A systematic review and meta-analysis of the effects of clinical pathways on length of stay, hospital costs and patient outcomes

Thomas Rotter, J Kugler, R Koch, H Gothe, S Twork, J van Oostrum, Ewout Steyerberg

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Background: To perform a systematic review about the effect of using clinical pathways on length of stay (LOS), hospital costs and patient outcomes. To provide a framework for local healthcare organisations considering the effectiveness of clinical pathways as a patient management strategy. Methods: As participants, we considered hospitalized children and adults of every age and indication whose treatment involved the management strategy "clinical pathways". We include only randomised controlled trials (RCT) and controlled clinical trials (CCT), not restricted by language or country of publication. Single measures of continuous and dichotomous study outcomes were extracted from each study. Separate analyses were done in order to compare effects of clinical pathways on length of stay ( LOS), hospital costs and patient outcomes. A random effects meta-analysis was performed with untransformed and log transformed outcomes. Results: In total 17 trials met inclusion criteria, representing 4,070 patients. The quality of the included studies was moderate and studies reporting economic data can be described by a very limited scope of evaluation. In general, the majority of studies reporting economic data ( LOS and hospital costs) showed a positive impact. Out of 16 reporting effects on LOS, 12 found significant shortening. Furthermore, in a subgroup-analysis, clinical pathways for invasive procedures showed a stronger LOS reduction ( weighted mean difference (WMD) -2.5 days versus -0.8 days)). There was no evidence of differences in readmission to hospitals or in-hospital complications. The overall Odds Ratio ( OR) for re-admission was 1.1 (95% CI: 0.57 to 2.08) and for in-hospital complications, the overall OR was 0.7 ( 95% CI: 0.49 to 1.0). Six studies examined costs, and four showed significantly lower costs for the pathway group. However, heterogeneity between studies reporting on LOS and cost effects was substantial. Conclusion: As a result of the relatively small number of studies meeting inclusion criteria, this evidence base is not conclusive enough to provide a replicable framework for all pathway strategies. Considering the clinical areas for implementation, clinical pathways seem to be effective especially for invasive care. When implementing clinical pathways, the decision makers need to consider the benefits and costs under different circumstances ( e. g. market forces).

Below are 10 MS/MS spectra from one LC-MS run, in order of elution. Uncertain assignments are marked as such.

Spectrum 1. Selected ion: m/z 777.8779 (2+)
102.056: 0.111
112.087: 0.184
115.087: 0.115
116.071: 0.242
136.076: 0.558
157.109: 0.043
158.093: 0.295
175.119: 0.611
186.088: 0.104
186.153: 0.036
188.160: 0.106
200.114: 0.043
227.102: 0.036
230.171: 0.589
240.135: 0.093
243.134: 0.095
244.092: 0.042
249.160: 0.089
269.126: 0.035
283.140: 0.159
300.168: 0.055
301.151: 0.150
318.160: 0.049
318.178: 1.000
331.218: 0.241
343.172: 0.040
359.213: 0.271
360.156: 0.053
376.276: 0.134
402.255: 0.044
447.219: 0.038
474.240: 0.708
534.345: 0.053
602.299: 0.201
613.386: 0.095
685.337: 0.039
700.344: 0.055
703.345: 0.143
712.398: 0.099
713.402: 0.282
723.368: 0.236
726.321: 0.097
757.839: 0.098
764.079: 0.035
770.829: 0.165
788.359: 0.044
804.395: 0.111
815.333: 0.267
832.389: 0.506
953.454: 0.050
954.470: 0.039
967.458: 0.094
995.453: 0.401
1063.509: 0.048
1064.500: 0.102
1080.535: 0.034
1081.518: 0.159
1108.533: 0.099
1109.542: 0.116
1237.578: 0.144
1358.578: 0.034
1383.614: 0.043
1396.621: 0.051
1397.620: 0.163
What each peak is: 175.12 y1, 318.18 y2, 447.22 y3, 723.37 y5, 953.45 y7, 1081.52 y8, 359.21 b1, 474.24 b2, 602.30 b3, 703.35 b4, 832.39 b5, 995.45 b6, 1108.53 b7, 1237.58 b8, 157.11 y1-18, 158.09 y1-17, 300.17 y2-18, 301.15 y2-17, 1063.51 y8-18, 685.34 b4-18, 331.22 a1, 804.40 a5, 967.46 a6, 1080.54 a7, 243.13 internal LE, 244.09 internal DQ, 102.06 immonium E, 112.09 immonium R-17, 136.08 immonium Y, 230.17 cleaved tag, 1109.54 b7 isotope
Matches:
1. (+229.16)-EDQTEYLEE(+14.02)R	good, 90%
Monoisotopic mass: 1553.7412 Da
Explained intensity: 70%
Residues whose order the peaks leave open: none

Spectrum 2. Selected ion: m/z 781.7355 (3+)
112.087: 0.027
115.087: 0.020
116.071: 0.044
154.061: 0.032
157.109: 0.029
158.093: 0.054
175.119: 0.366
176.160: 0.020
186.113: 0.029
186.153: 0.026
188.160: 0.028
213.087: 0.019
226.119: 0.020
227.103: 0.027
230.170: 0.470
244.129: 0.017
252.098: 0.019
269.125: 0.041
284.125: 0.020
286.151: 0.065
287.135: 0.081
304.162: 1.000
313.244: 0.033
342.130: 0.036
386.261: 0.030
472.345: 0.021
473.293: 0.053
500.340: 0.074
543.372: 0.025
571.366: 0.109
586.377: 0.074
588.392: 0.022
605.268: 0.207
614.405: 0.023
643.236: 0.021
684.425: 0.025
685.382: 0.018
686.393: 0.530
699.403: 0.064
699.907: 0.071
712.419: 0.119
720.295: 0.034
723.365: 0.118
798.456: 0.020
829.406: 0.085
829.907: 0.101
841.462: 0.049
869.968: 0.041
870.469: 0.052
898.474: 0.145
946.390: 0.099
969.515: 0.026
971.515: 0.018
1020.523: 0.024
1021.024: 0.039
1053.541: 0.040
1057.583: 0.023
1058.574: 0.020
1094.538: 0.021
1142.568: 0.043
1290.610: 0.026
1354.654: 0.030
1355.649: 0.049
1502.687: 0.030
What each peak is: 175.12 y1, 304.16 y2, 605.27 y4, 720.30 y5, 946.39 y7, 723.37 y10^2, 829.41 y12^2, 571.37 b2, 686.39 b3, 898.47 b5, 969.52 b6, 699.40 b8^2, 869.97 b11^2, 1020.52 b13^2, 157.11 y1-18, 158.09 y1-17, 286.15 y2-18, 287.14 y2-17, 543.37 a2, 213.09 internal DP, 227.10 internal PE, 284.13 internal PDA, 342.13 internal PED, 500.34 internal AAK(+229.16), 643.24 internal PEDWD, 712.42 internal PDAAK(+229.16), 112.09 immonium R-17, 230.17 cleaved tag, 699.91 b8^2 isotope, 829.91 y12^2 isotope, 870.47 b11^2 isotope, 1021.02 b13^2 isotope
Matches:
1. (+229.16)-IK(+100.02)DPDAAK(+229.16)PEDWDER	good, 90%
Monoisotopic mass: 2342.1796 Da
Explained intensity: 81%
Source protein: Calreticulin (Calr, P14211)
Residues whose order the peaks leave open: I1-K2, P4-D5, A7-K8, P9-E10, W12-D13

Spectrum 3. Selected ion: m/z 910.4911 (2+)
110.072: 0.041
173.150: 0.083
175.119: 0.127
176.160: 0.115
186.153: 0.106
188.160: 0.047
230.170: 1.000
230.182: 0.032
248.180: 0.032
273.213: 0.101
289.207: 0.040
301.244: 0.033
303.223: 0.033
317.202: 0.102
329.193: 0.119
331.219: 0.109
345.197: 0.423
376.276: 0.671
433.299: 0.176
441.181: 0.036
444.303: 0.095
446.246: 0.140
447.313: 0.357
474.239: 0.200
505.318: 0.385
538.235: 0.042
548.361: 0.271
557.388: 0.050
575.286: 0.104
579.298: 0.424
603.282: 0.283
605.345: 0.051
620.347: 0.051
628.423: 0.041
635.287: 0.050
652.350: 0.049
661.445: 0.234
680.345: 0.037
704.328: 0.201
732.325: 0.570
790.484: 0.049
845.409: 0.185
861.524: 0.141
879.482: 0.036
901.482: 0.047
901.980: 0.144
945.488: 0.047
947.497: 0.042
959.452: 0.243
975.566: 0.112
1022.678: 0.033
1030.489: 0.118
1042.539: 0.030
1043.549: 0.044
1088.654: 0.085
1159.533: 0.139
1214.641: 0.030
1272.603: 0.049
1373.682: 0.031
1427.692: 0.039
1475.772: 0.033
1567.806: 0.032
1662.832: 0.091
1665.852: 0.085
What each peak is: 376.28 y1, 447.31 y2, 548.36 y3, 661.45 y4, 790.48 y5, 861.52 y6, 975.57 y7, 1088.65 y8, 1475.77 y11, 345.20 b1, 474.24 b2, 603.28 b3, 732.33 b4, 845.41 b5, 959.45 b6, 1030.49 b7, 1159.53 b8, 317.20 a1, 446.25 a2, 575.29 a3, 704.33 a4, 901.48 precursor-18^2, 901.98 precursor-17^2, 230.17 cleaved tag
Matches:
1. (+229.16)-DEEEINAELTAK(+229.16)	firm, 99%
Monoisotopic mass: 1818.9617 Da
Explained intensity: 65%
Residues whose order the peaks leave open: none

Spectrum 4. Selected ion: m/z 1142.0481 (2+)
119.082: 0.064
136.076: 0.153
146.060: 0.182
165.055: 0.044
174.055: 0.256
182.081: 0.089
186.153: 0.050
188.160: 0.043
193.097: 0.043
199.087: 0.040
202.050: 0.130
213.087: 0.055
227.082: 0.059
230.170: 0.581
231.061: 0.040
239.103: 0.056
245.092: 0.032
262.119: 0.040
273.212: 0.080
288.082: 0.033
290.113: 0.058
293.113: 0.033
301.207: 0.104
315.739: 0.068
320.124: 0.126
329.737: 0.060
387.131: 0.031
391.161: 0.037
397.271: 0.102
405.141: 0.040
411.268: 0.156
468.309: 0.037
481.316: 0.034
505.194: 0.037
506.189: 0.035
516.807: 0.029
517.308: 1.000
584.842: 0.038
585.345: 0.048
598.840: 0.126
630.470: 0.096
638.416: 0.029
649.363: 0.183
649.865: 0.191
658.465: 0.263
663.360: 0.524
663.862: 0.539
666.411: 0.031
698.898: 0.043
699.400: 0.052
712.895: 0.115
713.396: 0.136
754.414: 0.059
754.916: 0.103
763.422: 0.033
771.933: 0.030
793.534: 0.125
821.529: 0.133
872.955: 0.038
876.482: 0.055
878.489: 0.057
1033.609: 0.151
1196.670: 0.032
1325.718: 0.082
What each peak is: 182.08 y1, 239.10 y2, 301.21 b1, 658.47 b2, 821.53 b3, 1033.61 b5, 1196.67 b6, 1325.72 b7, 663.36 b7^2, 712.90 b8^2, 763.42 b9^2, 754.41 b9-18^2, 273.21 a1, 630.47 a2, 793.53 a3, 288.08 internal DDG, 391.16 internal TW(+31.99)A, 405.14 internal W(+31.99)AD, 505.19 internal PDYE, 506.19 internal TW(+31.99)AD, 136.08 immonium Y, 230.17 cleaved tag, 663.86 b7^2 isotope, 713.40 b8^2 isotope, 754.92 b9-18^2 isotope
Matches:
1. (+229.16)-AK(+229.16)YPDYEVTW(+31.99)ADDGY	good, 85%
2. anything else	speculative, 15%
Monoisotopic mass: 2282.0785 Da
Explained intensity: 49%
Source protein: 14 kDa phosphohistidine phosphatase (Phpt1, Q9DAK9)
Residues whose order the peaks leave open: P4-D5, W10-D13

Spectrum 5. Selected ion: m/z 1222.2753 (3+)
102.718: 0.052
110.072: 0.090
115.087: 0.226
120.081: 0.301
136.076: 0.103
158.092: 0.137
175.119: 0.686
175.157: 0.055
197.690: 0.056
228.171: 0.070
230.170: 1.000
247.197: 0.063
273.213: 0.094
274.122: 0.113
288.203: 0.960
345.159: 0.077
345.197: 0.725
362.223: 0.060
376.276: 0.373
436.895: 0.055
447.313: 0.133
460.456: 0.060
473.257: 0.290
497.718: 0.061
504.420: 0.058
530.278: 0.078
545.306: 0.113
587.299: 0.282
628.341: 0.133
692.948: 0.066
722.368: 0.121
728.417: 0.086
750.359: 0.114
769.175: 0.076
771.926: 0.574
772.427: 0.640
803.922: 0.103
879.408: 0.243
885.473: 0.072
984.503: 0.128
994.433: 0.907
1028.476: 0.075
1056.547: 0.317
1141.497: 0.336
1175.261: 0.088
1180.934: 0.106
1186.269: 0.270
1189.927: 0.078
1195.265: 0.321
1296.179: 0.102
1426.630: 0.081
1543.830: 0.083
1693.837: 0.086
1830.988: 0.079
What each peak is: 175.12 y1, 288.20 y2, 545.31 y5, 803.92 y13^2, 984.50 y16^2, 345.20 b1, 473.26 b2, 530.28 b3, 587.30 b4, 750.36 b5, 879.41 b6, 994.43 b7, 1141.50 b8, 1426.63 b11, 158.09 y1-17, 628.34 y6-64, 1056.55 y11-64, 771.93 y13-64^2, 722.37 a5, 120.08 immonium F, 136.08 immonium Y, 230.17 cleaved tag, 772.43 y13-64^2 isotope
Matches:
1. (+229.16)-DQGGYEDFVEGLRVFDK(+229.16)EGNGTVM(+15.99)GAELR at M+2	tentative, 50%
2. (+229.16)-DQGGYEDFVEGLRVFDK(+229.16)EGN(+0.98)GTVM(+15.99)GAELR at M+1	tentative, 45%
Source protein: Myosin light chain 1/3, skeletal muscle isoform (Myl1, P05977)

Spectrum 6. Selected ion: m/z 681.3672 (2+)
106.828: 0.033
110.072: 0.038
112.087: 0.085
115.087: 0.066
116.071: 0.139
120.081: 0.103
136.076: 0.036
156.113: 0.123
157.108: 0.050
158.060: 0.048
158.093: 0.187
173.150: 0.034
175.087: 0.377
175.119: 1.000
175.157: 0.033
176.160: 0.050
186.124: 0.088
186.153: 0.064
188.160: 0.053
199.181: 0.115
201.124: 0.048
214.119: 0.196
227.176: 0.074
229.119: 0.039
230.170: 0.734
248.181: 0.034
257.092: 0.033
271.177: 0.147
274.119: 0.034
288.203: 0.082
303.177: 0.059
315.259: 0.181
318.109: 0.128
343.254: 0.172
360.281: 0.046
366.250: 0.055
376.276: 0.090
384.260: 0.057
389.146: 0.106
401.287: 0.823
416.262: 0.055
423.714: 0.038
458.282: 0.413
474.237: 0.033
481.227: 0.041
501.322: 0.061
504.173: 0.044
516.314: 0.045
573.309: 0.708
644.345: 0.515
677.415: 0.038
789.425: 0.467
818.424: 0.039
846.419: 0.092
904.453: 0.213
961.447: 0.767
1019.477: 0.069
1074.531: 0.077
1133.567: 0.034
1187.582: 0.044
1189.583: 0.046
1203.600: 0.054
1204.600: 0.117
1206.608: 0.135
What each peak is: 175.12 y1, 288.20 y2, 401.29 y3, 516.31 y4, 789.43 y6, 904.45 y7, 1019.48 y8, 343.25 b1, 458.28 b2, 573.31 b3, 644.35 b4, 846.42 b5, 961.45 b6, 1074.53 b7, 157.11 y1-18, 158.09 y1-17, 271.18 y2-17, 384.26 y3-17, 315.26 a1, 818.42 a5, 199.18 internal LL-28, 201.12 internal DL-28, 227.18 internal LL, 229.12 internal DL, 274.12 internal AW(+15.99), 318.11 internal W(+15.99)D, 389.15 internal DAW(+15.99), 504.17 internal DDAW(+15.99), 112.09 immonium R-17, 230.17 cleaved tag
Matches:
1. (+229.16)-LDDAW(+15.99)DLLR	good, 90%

Original languageUndefined/Unknown
JournalBmc Health Services Research
Publication statusPublished - 2008

Research programs

  • EMC NIHES-02-65-01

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